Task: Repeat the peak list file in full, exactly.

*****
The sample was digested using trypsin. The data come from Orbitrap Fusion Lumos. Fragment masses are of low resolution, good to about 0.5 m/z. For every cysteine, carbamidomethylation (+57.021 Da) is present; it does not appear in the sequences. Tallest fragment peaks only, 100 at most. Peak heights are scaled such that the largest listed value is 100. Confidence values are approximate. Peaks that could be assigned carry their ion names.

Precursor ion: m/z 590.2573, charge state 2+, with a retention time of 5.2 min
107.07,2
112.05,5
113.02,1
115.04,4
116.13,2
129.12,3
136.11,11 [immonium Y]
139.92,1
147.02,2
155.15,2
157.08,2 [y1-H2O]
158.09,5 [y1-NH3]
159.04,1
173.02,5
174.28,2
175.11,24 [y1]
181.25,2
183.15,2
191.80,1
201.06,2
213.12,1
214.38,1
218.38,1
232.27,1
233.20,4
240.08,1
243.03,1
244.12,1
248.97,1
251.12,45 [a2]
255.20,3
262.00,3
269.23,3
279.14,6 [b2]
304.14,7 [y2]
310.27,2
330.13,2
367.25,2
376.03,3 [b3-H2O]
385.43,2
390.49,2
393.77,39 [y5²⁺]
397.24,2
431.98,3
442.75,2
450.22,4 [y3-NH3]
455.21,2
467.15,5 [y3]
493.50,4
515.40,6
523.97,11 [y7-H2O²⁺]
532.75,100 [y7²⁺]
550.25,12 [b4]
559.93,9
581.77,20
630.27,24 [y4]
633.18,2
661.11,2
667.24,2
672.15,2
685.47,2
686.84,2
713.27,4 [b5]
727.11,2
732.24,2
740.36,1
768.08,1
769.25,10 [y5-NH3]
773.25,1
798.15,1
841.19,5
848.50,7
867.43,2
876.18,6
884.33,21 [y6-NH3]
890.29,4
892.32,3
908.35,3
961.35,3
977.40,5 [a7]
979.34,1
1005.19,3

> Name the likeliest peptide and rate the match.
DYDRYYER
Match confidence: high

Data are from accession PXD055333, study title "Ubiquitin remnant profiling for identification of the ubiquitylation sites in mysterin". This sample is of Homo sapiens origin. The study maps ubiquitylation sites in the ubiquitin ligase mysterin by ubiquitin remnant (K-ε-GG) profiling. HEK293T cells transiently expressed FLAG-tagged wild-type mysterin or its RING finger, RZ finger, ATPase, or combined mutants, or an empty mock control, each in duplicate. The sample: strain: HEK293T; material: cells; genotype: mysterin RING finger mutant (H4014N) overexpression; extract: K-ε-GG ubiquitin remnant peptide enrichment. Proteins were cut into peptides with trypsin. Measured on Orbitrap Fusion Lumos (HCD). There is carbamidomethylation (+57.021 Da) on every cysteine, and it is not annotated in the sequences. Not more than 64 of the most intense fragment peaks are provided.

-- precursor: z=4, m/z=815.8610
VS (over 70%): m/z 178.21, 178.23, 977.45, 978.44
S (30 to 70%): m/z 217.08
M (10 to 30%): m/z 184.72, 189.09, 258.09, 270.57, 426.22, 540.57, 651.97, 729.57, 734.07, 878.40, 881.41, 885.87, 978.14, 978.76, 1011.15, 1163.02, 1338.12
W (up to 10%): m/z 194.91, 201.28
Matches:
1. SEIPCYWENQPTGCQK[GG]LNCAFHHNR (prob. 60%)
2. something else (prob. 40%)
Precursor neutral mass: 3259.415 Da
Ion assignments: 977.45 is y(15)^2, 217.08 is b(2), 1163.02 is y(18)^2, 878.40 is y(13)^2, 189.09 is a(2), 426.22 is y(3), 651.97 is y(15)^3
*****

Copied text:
The sample was digested using trypsin. The data come from Orbitrap Fusion Lumos. Fragment masses are of low resolution, good to about 0.5 m/z. For every cysteine, carbamidomethylation (+57.021 Da) is present; it does not appear in the sequences. Tallest fragment peaks only, 100 at most. Peak heights are scaled such that the largest listed value is 100. Confidence values are approximate. Peaks that could be assigned carry their ion names.

Precursor ion: m/z 590.2573, charge state 2+, with a retention time of 5.2 min
107.07,2
112.05,5
113.02,1
115.04,4
116.13,2
129.12,3
136.11,11 [immonium Y]
139.92,1
147.02,2
155.15,2
157.08,2 [y1-H2O]
158.09,5 [y1-NH3]
159.04,1
173.02,5
174.28,2
175.11,24 [y1]
181.25,2
183.15,2
191.80,1
201.06,2
213.12,1
214.38,1
218.38,1
232.27,1
233.20,4
240.08,1
243.03,1
244.12,1
248.97,1
251.12,45 [a2]
255.20,3
262.00,3
269.23,3
279.14,6 [b2]
304.14,7 [y2]
310.27,2
330.13,2
367.25,2
376.03,3 [b3-H2O]
385.43,2
390.49,2
393.77,39 [y5²⁺]
397.24,2
431.98,3
442.75,2
450.22,4 [y3-NH3]
455.21,2
467.15,5 [y3]
493.50,4
515.40,6
523.97,11 [y7-H2O²⁺]
532.75,100 [y7²⁺]
550.25,12 [b4]
559.93,9
581.77,20
630.27,24 [y4]
633.18,2
661.11,2
667.24,2
672.15,2
685.47,2
686.84,2
713.27,4 [b5]
727.11,2
732.24,2
740.36,1
768.08,1
769.25,10 [y5-NH3]
773.25,1
798.15,1
841.19,5
848.50,7
867.43,2
876.18,6
884.33,21 [y6-NH3]
890.29,4
892.32,3
908.35,3
961.35,3
977.40,5 [a7]
979.34,1
1005.19,3

> Name the likeliest peptide and rate the match.
DYDRYYER
Match confidence: high

Data are from accession PXD055333, study title "Ubiquitin remnant profiling for identification of the ubiquitylation sites in mysterin". This sample is of Homo sapiens origin. The study maps ubiquitylation sites in the ubiquitin ligase mysterin by ubiquitin remnant (K-ε-GG) profiling. HEK293T cells transiently expressed FLAG-tagged wild-type mysterin or its RING finger, RZ finger, ATPase, or combined mutants, or an empty mock control, each in duplicate. The sample: strain: HEK293T; material: cells; genotype: mysterin RING finger mutant (H4014N) overexpression; extract: K-ε-GG ubiquitin remnant peptide enrichment. Proteins were cut into peptides with trypsin. Measured on Orbitrap Fusion Lumos (HCD). There is carbamidomethylation (+57.021 Da) on every cysteine, and it is not annotated in the sequences. Not more than 64 of the most intense fragment peaks are provided.

-- precursor: z=4, m/z=815.8610
VS (over 70%): m/z 178.21, 178.23, 977.45, 978.44
S (30 to 70%): m/z 217.08
M (10 to 30%): m/z 184.72, 189.09, 258.09, 270.57, 426.22, 540.57, 651.97, 729.57, 734.07, 878.40, 881.41, 885.87, 978.14, 978.76, 1011.15, 1163.02, 1338.12
W (up to 10%): m/z 194.91, 201.28
Matches:
1. SEIPCYWENQPTGCQK[GG]LNCAFHHNR (prob. 60%)
2. something else (prob. 40%)
Precursor neutral mass: 3259.415 Da
Ion assignments: 977.45 is y(15)^2, 217.08 is b(2), 1163.02 is y(18)^2, 878.40 is y(13)^2, 189.09 is a(2), 426.22 is y(3), 651.97 is y(15)^3